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A Poet's Journal: October 23rd, 2014

  October 23rd, 2014 It is tempting to believe that in the lives of the past there was never a dull moment.  Take the life of any dead poet and his years seem as minutes, and every great word or sentence that was conceived by him is as if molded into every second of his life.  There is such an ideal that goes along with it, it is hard to believe they ever took the time to cook for themselves, or do housework, or were prey to the mundane emotions of life.  Boredom, I doubt, has evolved over the centuries, but why do we not see it in them?  What makes us believe that we are so lowly we have not yet reached a state of awareness, the kind of which appeared open to the poets of the past?  It is easy to suffer, but harder to turn that suffering into something no one will ever bat an eye at.  Perhaps what we believe of the past is only our unrealized suffering coming into view.  But perhaps it all comes from our trying too hard, of our making the most of each moment; for it is all too much of

Nepalese Notebook: September 21st, 2014


September 21st, 2014

Bhimtang 3800m. by Larkya La Pass 5160m.

You close the metal door of your stone hut in blank wet darkness; a few hours later you wake in darkness again, but the door opens on a vast expanse of stars and the horned moon descending to the peaks of the mountains.  Space and the all-encompassing universe feel not so far away; the difference is realization.  The weather had calmed, no wind was blowing, and the silence of morning and breakfast began ringing in the dinner hall.  The keeper was there, no worse for the wear, and all were speaking of the fine day with eagerness and angst.



We left at dawn, and by the time we reached the moraine of Larkya Glacier, where there rested a beautiful jade-like pool of absolutely still water, the sun was shining brilliantly on the high summits.  The snow that had fallen the night before brought the good fortune this morning of showing us the tracks of a snow leopard which had followed our trail until just after the pass, leaving its tail print at the spot where it veered off into the desolate mountains. The landscape became more lunar as we got further on, and the sound of avalanches and the cracking of glaciers were the only things that broke the silence, we being able to see one avalanche rush down the long precipice of Larke (6249m.)  The glaciers, on the other hand, were not exactly what we believed them to be; to the naked eye, they resembled large rock fields, at times with the sound of a gun firing, but their constant movement made it so that you saw large rocks sink in, or the ground twitch, believing it only a trick of the eye.  The altitude, in all reality, never seems to be much of a bother until you reach the 5000m. mark, in which case your body begins to slow and your mind becomes distant and uneasy and your comprehension of situations is rather rudimentary.  This was our general state when we crossed Larkya La, action reduced to its lowest level and emotions only superficial.  When you find yourself higher than any mountain in Europe, but look above you to see mountains 4000m. higher, your clarity falters and you want to stay where you are to try to understand something, but you must find your way back.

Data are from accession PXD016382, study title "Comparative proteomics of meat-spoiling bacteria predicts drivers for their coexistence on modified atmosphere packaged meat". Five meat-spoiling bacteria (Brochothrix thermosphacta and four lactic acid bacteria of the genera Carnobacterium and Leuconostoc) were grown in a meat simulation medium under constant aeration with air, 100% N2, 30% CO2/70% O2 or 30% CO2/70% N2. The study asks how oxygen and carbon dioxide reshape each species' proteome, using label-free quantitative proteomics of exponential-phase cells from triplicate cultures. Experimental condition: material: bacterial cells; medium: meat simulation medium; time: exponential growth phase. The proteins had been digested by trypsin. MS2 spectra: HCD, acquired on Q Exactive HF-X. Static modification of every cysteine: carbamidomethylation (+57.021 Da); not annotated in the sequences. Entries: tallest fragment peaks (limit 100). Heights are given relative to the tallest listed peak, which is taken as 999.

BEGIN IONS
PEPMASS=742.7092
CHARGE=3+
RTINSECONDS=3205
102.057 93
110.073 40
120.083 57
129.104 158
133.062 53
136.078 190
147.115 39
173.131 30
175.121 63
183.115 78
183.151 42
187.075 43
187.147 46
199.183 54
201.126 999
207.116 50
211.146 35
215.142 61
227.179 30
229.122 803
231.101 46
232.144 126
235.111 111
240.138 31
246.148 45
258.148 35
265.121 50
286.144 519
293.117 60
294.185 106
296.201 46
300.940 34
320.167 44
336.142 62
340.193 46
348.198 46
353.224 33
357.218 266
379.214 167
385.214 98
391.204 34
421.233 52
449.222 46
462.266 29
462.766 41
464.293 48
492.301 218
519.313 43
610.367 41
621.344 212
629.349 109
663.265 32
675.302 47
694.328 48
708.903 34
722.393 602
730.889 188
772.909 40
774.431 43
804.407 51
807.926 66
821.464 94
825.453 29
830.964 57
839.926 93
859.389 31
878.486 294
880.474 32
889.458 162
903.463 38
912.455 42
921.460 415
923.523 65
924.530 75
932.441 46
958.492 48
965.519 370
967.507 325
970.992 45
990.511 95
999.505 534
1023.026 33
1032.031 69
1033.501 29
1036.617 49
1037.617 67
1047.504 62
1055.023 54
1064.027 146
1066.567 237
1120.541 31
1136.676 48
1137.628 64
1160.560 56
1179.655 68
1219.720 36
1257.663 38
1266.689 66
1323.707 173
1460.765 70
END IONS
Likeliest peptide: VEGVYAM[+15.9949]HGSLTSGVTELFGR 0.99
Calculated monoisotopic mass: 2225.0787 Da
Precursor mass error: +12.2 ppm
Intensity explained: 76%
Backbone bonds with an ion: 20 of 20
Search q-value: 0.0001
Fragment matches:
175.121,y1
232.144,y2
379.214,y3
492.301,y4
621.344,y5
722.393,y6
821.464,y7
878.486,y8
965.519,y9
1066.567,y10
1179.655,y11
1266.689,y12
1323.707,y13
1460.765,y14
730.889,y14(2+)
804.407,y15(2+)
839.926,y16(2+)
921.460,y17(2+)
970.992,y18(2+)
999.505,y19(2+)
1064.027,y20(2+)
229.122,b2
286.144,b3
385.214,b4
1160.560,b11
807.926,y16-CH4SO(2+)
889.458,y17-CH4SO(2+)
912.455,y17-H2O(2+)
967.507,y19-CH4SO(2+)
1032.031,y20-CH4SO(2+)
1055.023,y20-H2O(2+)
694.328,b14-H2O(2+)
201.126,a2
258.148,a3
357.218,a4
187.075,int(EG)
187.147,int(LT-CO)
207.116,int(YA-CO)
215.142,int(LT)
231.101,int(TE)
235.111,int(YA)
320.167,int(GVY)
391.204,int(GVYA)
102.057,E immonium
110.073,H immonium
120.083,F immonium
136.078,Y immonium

The descent was long and atrocious; there was an optical illusion that made it seem that Bhimtang in the far distance and the small stream of Dudh Khola were in actuality above us and the water was rushing up hill, and even as we approached closer, this still seemed to be the case.  We arrived somewhat beaten, troubled with migraines, and forced to eat soup with the berries of the pepper-tree in it.  We slept until evening; the weather still clear.

Douglas Thornton

Comments

  1. Your descriptions are so real and I almost feel like I'm there seeing,
    hearing and feeling all that you describe. Such an adventure,can't wait to hear more.

    ReplyDelete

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